Chicago Said to Delay $383 Million Bond Sale After Downgrade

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Chicago delayed a $383 million bond sale it was planning for Tuesday after its credit rating was cut last week, according to a city official familiar with the matter.

The third-most-populous U.S. city still expects to return to the market in the coming weeks as part of a plan to convert about $800 million of variable-rate general-obligation debt to fixed rates by mid-June, said the official, who asked not to be named without authorization to speak publicly.

Chicago is evaluating options to sell bonds at the lowest cost possible after Moody’s Investors Service lowered the city’s rating to junk last week, the official said. The downgrade threatens to raise Chicago’s borrowing costs as investors demand higher yields on its securities and exposes it to penalties tied to the floating-rate debt.

“The market is still reeling a bit from the Moody’s downgrade,” Michael Johnson, managing partner at Gurtin Fixed Income Management, which oversees $9 billion of munis in Solana Beach, California. For Chicago, “taking a bit of time to look at their situation and look at their options is probably a smart thing to do right now.”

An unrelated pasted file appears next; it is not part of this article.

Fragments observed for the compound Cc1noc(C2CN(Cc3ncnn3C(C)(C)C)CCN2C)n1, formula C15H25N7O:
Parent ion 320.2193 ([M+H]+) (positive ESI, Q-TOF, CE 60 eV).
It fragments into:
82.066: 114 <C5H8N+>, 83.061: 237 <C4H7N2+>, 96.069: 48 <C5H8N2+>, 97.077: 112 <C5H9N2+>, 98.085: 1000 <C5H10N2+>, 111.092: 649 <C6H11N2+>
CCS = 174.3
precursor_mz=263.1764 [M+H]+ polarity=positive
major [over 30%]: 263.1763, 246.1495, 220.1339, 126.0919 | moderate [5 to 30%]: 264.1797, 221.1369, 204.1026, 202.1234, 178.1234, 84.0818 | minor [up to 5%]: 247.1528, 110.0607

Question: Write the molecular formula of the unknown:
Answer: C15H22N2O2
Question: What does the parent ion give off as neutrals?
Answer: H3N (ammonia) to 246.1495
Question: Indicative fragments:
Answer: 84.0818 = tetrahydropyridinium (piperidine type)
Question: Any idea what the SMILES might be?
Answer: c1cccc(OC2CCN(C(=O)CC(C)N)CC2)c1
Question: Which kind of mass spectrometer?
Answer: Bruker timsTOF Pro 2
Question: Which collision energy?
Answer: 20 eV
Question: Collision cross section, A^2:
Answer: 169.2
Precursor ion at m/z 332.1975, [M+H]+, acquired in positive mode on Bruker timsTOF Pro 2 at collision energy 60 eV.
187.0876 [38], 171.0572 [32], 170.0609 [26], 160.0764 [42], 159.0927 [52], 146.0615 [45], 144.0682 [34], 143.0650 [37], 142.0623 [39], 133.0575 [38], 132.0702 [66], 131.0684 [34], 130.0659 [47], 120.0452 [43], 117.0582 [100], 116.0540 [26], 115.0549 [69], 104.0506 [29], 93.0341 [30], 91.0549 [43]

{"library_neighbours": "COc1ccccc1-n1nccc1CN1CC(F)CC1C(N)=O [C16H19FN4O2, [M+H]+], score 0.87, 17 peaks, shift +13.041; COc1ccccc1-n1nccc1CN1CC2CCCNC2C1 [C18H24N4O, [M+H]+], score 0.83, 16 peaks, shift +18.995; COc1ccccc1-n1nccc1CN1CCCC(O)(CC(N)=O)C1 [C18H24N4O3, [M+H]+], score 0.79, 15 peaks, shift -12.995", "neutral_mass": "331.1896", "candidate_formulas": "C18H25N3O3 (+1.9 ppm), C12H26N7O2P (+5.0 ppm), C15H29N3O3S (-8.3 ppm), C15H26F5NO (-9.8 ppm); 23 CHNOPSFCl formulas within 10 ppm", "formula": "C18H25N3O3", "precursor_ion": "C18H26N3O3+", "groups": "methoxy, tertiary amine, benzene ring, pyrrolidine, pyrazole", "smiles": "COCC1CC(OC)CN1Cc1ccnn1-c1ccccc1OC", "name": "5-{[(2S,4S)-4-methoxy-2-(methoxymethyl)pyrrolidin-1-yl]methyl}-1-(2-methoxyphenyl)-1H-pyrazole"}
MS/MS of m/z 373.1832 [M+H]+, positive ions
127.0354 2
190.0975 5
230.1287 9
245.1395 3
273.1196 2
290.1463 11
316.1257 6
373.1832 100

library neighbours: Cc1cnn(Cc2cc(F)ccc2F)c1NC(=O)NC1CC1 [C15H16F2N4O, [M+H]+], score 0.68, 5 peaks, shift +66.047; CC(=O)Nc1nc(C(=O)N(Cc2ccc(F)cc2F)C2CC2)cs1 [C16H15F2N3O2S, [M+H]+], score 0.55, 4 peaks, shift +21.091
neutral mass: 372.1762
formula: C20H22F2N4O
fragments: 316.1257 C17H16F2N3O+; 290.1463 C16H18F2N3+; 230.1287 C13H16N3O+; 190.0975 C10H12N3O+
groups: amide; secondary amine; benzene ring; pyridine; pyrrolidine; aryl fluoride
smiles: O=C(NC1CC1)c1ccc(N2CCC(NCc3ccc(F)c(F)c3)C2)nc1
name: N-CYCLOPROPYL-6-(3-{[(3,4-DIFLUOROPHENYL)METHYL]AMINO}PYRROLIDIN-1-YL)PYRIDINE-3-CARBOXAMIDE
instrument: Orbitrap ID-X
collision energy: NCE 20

The delay shows the challenges for Mayor Rahm Emanuel, who began his second term Monday, as he moves to end some interest-rate swaps and refinance debt. With the loss of its investment-grade rating, banks have the right to force Chicago to pay as much as $2.2 billion to break derivative contracts and repay variable-rate debt ahead of schedule. Refinancing will reduce those penalties.

Penalty Climbing

Federally tax-exempt Chicago bonds maturing in January 2040 traded Monday at yields as high as 6.27 percent, close to the highest since August 2013, data compiled by Bloomberg show. The spread of 3.08 percentage points over benchmark municipal bonds compares with about 2 percentage points at the start the year. They were Monday’s most-traded Chicago bonds.

The four series of bonds to be refinanced may come to the market all at once or in two groups, according to the official.

The city isn’t new to putting off deals: The Chicago Board of Education postponed a $372 million bond sale in March after downgrades to the brink of junk. When it offered a pared-down deal three weeks later, it still paid 2.7 percentage points more than benchmark munis to issue some debt.

The school board was the most-traded municipal-bond issuer Monday, with about $90 million of fixed-rate debt changing hands, data compiled by Bloomberg show. Chicago ranked fifth.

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